PM confirms Greater Manchester to receive £60m to support businesses

Prime Minister Boris Johnson has said that Greater Manchester will receive the £60 million that was offered to support the region's businesses which will be affected by the Tier 3 coronavirus restrictions.

The money will be distributed to Greater Manchester's 10 boroughs - including Tameside and Oldham. 

Mr Johnson made the announcement in the House of Commons during Prime Minister's Questions (PMQs) on Wednesday afternoon (21 October).

It comes after the PM confirmed on Tuesday evening (20 October) that the region will move to Tier 3 - the 'very high' Covid alert and toughest coronavirus regulations in the new system - which will come into force at 00.01am on Friday (23 October). 

Greater Manchester mayor Andy Burnham told a press conference on Tuesday that he and local leaders had agreed that £15 million a month was needed to support the 2.8 million people living in the 10 boroughs to effectively top up the furlough scheme to 80 per cent, at a cost of £90 million to the end of the financial year. 

Mr Burnham said he was prepared to accept £75 million or even go to £65 million as the "bare minimum" that was "needed" and not "wanted" in order to "prevent a winter of real hardship". 

But he said the government - which offered £60 million - "refused to accept this" and they "walked away" from talks at 2pm on Tuesday afternoon, following 11 days of fractious negotiations. 

Mr Johnson then told a news briefing at Downing Street that Greater Manchester will initially receive £22 million to protect public health and local economies such as contact tracing and enforcement - which equates to approximately £8 per person - and is "on top of the £1 billion we're providing in funding for local authorities across the whole country".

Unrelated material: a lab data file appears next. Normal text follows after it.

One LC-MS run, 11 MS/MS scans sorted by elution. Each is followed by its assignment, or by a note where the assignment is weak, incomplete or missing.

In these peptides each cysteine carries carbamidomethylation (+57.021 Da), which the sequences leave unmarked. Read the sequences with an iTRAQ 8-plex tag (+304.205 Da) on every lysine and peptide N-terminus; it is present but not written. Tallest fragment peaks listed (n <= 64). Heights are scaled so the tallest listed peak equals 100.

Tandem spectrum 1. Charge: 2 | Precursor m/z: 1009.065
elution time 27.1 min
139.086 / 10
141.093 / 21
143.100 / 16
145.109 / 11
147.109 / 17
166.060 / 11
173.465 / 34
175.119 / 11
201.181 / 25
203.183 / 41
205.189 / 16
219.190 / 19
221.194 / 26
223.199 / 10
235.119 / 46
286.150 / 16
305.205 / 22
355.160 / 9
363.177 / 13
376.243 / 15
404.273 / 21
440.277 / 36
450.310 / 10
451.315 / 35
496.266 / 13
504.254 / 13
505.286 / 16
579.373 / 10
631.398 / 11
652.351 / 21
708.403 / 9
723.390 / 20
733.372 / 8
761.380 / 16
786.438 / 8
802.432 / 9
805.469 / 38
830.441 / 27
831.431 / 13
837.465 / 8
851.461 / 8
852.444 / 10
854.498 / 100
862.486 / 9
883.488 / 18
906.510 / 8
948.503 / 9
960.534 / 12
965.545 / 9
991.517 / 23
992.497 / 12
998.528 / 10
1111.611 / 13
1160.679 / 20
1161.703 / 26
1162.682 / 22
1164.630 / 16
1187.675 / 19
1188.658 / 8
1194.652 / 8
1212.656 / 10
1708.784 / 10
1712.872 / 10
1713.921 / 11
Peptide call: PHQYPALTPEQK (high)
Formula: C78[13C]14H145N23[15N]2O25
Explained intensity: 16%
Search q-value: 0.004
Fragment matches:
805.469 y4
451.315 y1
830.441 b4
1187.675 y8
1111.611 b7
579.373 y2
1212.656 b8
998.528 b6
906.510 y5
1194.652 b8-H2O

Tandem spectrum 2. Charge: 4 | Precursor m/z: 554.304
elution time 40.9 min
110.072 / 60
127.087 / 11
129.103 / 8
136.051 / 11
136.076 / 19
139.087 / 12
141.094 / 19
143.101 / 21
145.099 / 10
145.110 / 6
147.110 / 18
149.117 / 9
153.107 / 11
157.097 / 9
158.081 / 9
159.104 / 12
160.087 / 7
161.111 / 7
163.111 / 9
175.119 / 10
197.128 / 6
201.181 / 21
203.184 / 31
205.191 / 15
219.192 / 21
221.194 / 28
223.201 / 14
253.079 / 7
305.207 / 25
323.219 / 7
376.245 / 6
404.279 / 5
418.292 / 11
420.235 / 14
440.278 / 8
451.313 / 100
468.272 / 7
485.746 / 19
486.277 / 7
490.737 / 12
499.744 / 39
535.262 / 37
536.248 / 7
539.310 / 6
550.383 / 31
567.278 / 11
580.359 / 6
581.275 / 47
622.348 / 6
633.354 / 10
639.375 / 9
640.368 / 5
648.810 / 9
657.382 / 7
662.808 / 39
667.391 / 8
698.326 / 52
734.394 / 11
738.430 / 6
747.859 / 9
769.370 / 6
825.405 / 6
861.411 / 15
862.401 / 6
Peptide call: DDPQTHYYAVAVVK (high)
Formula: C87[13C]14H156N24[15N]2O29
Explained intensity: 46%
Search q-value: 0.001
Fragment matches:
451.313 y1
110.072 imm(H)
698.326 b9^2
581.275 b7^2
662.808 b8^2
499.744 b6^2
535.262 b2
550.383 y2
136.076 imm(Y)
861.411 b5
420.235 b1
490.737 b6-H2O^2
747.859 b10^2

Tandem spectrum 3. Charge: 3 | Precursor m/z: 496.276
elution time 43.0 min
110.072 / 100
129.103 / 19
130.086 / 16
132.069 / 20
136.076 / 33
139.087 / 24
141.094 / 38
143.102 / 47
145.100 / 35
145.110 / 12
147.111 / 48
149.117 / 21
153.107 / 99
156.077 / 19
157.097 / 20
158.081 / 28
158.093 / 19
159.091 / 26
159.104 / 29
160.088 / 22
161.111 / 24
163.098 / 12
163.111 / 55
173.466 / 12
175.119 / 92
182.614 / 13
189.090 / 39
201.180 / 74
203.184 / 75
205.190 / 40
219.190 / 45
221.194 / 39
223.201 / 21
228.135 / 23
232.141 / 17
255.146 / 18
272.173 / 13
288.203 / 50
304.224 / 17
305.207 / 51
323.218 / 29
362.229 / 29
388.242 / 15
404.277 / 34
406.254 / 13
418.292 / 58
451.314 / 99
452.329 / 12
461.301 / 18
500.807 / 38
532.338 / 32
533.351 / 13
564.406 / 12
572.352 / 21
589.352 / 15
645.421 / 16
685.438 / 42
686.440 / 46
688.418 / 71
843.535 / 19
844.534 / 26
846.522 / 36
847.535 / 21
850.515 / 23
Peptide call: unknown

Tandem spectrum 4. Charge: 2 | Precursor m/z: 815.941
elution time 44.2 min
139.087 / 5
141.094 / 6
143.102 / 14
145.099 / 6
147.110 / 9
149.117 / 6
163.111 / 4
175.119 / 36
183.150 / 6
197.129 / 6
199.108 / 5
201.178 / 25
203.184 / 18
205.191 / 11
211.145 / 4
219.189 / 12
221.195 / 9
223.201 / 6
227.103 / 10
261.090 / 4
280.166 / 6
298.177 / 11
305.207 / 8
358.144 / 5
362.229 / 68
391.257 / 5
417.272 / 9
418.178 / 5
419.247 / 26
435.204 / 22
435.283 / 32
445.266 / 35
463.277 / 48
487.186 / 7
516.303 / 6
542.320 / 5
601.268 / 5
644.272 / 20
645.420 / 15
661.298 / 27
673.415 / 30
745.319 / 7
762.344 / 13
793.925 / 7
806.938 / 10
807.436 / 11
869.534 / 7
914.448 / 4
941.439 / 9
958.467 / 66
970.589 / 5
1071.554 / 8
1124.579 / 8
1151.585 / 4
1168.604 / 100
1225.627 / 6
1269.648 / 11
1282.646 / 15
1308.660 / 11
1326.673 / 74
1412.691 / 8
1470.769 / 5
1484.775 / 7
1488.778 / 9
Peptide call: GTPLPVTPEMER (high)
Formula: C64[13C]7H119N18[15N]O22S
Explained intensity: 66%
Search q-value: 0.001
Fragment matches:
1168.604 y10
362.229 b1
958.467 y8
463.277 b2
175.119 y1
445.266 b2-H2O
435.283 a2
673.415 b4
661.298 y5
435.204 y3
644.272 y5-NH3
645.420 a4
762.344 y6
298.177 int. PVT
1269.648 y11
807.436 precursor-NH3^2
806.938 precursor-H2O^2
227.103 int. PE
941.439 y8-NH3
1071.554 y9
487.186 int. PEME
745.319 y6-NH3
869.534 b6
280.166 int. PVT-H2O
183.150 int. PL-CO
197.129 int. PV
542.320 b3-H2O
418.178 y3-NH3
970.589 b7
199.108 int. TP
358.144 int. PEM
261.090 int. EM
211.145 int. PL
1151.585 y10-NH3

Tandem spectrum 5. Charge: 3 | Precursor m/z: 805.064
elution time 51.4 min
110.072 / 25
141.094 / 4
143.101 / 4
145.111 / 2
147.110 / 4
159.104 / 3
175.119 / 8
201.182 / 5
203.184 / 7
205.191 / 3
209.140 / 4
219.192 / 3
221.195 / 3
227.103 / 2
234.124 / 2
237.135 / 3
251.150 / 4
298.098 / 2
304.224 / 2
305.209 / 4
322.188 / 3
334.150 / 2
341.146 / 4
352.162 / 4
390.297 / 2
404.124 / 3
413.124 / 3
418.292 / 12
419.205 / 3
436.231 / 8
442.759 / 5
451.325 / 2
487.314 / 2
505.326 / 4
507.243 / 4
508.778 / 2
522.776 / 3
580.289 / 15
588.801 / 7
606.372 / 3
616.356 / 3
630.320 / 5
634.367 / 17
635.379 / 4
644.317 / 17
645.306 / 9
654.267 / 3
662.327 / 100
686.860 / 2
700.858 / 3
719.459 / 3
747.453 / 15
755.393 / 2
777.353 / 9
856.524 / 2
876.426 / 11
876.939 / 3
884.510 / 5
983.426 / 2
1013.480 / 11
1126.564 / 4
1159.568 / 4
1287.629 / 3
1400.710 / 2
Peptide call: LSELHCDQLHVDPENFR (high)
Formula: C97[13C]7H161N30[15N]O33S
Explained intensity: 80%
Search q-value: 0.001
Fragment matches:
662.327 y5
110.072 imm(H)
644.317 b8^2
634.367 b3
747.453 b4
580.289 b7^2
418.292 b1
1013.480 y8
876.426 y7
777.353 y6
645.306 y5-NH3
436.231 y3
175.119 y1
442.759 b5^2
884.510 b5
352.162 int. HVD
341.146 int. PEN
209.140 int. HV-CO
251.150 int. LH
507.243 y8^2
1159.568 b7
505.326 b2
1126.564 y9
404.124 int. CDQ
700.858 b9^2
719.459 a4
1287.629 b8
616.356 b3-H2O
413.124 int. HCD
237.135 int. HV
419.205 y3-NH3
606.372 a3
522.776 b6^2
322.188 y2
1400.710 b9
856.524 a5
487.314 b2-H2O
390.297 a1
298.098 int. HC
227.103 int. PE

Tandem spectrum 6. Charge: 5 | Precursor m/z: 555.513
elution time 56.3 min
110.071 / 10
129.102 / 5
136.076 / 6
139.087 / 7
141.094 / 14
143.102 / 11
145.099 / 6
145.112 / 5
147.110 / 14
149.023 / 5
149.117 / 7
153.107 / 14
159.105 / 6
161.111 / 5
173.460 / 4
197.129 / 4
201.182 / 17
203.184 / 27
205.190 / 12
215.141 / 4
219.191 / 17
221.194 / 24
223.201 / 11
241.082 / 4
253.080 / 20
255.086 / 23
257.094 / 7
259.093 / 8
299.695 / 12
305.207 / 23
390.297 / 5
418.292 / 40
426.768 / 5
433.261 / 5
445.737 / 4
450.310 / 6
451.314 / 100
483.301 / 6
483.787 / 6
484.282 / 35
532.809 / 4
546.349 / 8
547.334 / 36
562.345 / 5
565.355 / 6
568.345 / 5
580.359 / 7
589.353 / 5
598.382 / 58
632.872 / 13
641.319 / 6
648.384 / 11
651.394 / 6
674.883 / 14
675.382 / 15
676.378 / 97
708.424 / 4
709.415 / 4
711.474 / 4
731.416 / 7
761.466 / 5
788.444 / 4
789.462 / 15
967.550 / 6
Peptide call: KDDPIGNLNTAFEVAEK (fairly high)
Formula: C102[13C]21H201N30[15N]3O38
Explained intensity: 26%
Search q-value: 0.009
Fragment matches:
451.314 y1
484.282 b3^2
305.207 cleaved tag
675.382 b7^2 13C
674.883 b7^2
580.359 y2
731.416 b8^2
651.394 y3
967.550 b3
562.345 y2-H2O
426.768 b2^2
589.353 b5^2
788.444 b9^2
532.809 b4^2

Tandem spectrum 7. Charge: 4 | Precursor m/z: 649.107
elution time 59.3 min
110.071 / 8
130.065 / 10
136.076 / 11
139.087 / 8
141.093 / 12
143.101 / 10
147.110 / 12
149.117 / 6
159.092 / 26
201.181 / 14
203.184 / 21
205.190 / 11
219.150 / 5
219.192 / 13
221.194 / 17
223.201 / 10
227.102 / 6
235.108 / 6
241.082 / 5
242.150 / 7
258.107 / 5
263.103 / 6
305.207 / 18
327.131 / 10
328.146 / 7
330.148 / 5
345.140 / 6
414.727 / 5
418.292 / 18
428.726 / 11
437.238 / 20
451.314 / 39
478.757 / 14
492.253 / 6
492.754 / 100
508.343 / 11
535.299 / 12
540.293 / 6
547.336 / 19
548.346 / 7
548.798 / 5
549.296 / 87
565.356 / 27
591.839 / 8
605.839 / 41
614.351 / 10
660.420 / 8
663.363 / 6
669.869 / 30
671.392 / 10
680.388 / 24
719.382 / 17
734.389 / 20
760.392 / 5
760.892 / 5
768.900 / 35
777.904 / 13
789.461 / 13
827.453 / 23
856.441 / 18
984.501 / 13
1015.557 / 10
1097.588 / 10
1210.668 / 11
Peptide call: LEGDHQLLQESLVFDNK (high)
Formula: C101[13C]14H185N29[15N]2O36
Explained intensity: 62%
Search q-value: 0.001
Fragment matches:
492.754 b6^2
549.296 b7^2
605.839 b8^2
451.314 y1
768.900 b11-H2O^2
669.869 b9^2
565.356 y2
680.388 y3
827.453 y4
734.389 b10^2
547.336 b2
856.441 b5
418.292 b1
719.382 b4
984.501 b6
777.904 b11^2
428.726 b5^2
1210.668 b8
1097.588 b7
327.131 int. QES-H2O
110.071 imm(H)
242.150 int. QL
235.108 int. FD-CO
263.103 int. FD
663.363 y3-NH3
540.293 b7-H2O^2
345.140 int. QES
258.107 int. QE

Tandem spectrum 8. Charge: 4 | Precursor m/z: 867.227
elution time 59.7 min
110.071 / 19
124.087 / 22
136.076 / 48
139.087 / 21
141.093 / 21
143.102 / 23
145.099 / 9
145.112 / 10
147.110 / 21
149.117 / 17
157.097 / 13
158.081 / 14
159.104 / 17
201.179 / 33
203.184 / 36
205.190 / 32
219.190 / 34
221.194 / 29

He said the government is offering a "comprehensive package of support" and the Job Support Scheme means people affected by businesses which will have to close will still be paid. People on Universal Credit will also receive 80 per cent of their full income, he added. 

But Mr Johnson had repeatedly refused to say whether the government would give the extra £60 million in support for businesses, instead saying that "our door is open to continue that particular conversation". 

However, in the Commons on Wednesday, he told MPs: "I am very proud that this government has already given Greater Manchester £1.1 billion in support for business, £200 million in extra unringfenced funding, £50 million to tackle infections in care homes, £20 million for Test and Trace, and another £22 million for local response that we announced yesterday. 

"Yesterday, the mayor of Greater Manchester was offered a further £60 million which he turned down, with no encouragement - I may say - to support from the Right Honourable Gentleman [Labour leader Keir Starmer]. 

"So I can tell the House today that that cash will be distributed to the boroughs of Greater Manchester and I want to thank my Honourable and Right Honourable colleagues across the House - from Heywood & Middleton, Bolton North West and Bolton North East, Bury South, Bury North, Cheadle, Leigh, Altrincham and Sale, and Hazel Grove for the support that they have given in this matter." 

Labour leader Keir Starmer had criticised Mr Johnson for not being able to "find" £5 million.

"I think the Prime Minister has crossed a Rubicon here - not just with the miserly way he's treated Greater Manchester but in the grubby 'take it or leave' way these local deals are being done - it's corrosive to public trust," he said.

Communities secretary Robert Jenrick has since written to the region’s 10 council leaders inviting them to open talks on claiming their share of the £60m.

The move seems designed to cut Andy Burnham out of any further negotiations.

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